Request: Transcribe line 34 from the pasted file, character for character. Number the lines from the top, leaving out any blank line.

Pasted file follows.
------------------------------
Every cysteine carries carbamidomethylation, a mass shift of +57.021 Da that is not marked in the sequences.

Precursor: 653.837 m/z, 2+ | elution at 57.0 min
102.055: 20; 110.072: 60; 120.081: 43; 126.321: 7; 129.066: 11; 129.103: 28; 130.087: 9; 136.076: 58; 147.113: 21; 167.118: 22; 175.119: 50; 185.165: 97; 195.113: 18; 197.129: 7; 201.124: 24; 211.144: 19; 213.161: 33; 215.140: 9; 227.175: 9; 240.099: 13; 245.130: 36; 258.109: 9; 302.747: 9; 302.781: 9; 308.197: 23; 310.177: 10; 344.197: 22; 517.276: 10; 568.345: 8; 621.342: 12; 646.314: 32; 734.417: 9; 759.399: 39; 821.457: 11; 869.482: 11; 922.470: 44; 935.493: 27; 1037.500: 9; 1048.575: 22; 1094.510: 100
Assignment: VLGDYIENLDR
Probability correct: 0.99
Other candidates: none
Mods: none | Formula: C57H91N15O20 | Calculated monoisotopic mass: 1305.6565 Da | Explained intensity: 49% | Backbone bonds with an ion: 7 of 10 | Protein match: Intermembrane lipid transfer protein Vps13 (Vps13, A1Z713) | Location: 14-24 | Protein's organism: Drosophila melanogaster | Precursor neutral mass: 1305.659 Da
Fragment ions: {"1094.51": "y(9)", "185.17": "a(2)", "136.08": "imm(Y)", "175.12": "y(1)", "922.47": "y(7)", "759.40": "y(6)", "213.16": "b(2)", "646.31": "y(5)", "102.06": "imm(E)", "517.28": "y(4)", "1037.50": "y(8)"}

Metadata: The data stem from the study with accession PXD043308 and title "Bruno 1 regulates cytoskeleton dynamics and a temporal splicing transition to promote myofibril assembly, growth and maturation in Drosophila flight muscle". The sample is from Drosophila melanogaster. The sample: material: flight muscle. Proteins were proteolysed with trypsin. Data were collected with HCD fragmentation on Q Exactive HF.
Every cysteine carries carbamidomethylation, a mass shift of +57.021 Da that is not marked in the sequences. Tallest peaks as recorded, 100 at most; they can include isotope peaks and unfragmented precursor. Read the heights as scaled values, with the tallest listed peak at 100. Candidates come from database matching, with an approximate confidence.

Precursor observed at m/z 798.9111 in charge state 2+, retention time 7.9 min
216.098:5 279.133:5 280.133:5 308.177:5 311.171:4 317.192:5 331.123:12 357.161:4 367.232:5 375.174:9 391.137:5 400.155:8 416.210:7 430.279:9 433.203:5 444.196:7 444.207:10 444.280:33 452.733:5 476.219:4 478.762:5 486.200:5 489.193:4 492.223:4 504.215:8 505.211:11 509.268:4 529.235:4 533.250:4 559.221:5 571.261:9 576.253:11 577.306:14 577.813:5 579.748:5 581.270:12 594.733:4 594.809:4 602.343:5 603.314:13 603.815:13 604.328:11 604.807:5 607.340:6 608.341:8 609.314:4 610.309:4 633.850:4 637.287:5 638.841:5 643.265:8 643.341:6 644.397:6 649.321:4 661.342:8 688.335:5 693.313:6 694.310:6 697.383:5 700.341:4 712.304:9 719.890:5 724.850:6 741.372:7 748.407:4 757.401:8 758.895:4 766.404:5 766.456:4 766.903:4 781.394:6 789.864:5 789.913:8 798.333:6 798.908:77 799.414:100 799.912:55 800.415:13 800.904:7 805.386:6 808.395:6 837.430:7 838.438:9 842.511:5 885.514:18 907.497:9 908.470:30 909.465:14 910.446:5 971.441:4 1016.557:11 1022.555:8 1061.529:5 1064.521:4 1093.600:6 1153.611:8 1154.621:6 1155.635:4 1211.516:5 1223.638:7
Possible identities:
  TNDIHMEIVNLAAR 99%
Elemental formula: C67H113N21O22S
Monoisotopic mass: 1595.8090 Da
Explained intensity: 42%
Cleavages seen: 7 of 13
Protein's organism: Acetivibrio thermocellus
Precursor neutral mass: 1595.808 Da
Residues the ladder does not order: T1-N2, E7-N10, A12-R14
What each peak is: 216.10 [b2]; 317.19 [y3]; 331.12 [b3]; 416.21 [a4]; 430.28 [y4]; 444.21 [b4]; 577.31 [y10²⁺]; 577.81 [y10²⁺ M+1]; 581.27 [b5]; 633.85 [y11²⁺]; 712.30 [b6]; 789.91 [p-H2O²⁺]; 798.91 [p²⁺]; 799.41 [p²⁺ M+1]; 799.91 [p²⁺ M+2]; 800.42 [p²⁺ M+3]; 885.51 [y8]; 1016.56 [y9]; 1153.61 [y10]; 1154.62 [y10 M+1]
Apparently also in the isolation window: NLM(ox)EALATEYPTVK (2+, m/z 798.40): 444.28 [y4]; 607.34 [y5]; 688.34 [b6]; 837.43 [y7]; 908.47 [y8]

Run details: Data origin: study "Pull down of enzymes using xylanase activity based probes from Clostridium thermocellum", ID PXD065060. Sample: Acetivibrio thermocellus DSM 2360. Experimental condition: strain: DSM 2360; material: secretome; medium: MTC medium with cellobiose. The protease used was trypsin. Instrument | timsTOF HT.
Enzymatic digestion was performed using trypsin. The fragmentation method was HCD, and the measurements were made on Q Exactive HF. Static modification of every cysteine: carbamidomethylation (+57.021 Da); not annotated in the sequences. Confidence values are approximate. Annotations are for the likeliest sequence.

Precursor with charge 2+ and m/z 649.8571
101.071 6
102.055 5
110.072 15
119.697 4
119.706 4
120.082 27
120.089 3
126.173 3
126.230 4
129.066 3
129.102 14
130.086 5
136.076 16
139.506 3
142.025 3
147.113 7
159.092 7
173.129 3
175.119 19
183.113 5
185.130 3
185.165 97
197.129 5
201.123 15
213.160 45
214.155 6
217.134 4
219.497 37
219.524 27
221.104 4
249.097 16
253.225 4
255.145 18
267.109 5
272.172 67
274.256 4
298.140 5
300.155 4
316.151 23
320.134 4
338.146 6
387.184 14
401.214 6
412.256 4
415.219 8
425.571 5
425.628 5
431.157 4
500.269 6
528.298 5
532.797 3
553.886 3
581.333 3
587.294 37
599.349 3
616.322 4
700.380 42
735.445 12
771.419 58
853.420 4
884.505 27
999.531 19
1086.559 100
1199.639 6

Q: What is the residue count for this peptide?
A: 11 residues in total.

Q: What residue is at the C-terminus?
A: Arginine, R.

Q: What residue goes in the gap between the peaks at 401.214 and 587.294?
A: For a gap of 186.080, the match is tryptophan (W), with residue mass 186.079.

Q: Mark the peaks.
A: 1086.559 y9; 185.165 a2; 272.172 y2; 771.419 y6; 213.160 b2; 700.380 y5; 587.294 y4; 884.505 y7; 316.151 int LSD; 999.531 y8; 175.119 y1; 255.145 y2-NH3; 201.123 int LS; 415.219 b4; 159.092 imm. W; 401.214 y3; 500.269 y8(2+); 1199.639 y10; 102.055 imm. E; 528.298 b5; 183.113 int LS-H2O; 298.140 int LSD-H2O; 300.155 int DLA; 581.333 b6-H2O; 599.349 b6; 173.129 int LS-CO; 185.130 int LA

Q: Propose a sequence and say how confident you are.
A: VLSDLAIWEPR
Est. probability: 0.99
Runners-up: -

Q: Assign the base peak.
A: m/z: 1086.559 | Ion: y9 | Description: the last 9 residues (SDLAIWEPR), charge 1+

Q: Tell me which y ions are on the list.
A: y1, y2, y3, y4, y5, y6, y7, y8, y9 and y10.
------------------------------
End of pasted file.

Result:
126.173 3